Can Metadata Save the Radio Star?

As the music industry grows more complex with the proliferation of free and paid streaming services the need for accurate and consistent metadata to properly track the usage of recordings and to tally and collect royalties is growing acute.

“Right now the industry has a garbage in/garbage out problem,”  Bill Wilson, VP of digital strategy and business development at the Music Business Association said at the Future of Music Policy Summit in Washington, DC, this week. “You have multiple entities entering different data in slightly different formats, and every retailer has to throw bodies at dealing with the garbage.”

In an effort to bring some order to the chaos. Musicbiz, formerly the National Association of Recording Merchandisers (NARM), has published a Metadata Style Guide, but there is as yet no broadly accepted standard in the industry.

The problem isn’t just academic. With the popularity of DJ mixes and remixes in Electronic Dance Music and other genres, the lack of standardized metadata means potentially monetizable uses of original recordings in derivative works are going unrecorded and uncollected.

“Metadata is a huge part of what we do,” said Stephen White, CEO of Dubset Media, which has built what it claims is the world’s largest database of registered and fingerprinted mix and remix content, called MixBANK. “The goal is to create a new system that can identify content and follow it through the whole lifecycle. We want to make sure all uses can be monetized.”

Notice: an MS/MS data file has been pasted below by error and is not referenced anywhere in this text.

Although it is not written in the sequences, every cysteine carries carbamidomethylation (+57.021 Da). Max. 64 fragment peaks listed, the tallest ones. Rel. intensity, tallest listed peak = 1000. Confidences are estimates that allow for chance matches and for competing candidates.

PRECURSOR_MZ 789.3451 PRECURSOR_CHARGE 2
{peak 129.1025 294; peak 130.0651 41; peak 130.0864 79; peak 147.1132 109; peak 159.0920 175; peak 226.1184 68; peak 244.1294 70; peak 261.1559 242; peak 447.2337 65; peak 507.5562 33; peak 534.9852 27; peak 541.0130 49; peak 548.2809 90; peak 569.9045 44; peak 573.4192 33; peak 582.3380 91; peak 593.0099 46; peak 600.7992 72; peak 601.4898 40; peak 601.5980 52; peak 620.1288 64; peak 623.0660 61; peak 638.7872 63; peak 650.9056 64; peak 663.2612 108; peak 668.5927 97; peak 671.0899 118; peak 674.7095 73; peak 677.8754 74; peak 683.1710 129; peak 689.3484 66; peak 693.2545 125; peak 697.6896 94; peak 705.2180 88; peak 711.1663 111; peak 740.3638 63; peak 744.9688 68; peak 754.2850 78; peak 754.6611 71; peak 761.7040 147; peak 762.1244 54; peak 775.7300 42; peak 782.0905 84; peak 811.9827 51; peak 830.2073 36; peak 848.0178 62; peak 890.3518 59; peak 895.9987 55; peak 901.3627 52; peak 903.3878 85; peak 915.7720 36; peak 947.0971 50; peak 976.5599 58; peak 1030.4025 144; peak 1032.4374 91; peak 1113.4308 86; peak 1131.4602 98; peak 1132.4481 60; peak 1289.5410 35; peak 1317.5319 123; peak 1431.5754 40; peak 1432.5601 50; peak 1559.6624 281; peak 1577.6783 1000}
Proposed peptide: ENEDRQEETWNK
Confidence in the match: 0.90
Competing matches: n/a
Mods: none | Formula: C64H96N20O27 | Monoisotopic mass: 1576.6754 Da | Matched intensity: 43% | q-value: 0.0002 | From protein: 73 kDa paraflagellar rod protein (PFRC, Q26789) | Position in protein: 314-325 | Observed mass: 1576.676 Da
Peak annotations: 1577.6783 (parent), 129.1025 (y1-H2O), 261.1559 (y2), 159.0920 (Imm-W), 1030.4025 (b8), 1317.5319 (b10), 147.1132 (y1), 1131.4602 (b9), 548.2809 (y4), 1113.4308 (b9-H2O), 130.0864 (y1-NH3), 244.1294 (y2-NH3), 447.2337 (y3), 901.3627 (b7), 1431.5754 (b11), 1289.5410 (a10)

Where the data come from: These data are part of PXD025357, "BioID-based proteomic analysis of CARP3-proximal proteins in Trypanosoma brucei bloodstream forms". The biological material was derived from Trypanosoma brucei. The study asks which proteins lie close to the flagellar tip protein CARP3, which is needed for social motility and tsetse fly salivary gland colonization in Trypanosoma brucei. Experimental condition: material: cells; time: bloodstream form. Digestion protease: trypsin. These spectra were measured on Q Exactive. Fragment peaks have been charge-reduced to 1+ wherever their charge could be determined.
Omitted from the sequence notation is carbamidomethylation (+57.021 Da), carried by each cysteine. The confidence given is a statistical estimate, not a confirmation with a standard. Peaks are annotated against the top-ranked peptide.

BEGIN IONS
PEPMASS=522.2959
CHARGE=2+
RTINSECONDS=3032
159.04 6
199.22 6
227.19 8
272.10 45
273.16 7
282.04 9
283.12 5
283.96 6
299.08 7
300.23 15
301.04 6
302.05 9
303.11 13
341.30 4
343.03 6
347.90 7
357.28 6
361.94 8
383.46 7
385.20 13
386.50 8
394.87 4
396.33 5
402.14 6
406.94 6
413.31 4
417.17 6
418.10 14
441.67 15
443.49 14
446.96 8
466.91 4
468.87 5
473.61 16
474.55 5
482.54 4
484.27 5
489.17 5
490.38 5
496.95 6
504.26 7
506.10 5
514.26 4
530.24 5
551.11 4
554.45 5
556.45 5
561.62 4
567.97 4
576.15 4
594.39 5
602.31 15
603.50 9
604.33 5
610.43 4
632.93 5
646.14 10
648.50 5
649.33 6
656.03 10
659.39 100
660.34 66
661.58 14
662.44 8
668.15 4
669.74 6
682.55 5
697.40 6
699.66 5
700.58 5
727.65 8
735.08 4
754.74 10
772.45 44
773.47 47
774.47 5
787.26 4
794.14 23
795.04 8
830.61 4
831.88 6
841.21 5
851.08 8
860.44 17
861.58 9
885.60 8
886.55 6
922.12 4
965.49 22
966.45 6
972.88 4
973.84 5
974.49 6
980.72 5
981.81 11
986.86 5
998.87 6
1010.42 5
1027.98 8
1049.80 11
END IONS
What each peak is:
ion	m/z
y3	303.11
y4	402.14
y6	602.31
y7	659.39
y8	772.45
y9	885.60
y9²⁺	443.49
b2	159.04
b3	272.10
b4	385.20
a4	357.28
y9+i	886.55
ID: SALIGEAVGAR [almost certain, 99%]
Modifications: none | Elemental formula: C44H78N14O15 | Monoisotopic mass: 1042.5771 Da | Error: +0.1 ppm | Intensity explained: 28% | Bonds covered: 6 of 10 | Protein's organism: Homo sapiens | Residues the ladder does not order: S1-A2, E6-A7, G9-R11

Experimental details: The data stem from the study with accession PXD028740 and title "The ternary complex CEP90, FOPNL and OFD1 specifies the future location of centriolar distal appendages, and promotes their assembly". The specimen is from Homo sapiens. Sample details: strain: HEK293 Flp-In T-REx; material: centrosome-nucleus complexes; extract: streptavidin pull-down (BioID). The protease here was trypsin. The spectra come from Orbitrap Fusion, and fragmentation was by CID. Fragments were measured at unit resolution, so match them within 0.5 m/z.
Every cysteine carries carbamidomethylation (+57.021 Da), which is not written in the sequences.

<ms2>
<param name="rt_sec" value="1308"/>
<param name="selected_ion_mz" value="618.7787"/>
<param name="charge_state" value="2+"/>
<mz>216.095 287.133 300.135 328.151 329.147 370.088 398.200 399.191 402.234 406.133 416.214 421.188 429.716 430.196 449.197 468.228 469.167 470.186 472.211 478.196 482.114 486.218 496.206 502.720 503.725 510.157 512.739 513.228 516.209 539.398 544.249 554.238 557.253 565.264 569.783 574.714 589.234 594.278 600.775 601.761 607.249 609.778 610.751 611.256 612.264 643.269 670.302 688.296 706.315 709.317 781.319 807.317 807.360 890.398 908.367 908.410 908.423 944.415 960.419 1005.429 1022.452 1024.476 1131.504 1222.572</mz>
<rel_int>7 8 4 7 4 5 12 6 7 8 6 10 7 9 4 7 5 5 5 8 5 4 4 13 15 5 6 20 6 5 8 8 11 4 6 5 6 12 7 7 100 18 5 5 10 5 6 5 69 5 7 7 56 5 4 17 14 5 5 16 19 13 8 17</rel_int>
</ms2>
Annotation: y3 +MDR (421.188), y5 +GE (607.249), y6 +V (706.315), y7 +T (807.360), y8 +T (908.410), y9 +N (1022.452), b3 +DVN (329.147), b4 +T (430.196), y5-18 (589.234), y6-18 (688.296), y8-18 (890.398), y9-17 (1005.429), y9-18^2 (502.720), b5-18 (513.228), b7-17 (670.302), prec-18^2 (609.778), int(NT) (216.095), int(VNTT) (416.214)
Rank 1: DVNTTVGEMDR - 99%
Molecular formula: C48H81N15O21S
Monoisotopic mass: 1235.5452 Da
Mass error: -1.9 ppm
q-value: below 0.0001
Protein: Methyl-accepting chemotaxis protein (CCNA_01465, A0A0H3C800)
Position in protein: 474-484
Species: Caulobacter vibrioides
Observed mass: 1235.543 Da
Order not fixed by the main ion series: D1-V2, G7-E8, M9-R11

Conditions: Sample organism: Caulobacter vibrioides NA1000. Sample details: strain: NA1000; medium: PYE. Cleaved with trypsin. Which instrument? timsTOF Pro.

Dubset maintains a running tally on its website of potential new royalties being created for labels, artists and publishers since the beginning of 2014, which is currently over $2 billion.

“YouTube is the only place today where there is legal distribution of derivative content, and that’s mostly through blanket licenses, “White lamented.

What’s ultimately needed, Paul Jessop of County Analytics said, is machine-readable associated with every recording and every composition. “Assigning metadata at the pipeline level is not enough,” he said. “You need the deep infrastructure, the deep trenches. You need that bottom layer. Computers want a number because that’s how they work, so you need to focus on numbers.”

The closest thing the industry has at this point is the International Sound Recording Code (ISRC) for recordings, and the International Songwriter Code (ISWC) for compositions. But the codes are inconsistently applied and there is as yet no global index of either.

The good news is that efforts are getting under way in the industry to incorporate metadata collection into the recording process.

On Oct. 31, Digital Data Exchange (DDEX), a consortium of media companies, music licensing organisations, digital service providers and technology vendors, will be unveiling a new initiative at the Audio Engineering Society (AES) convention in New York aimed at capturing data in the recording studio that will follow the recording throughout its lifecycle.

“We’re talking about putting data capture tools into the instruments, into the recording equipment,” Jessop said. “The goal is to capture it as far upstream as possible.”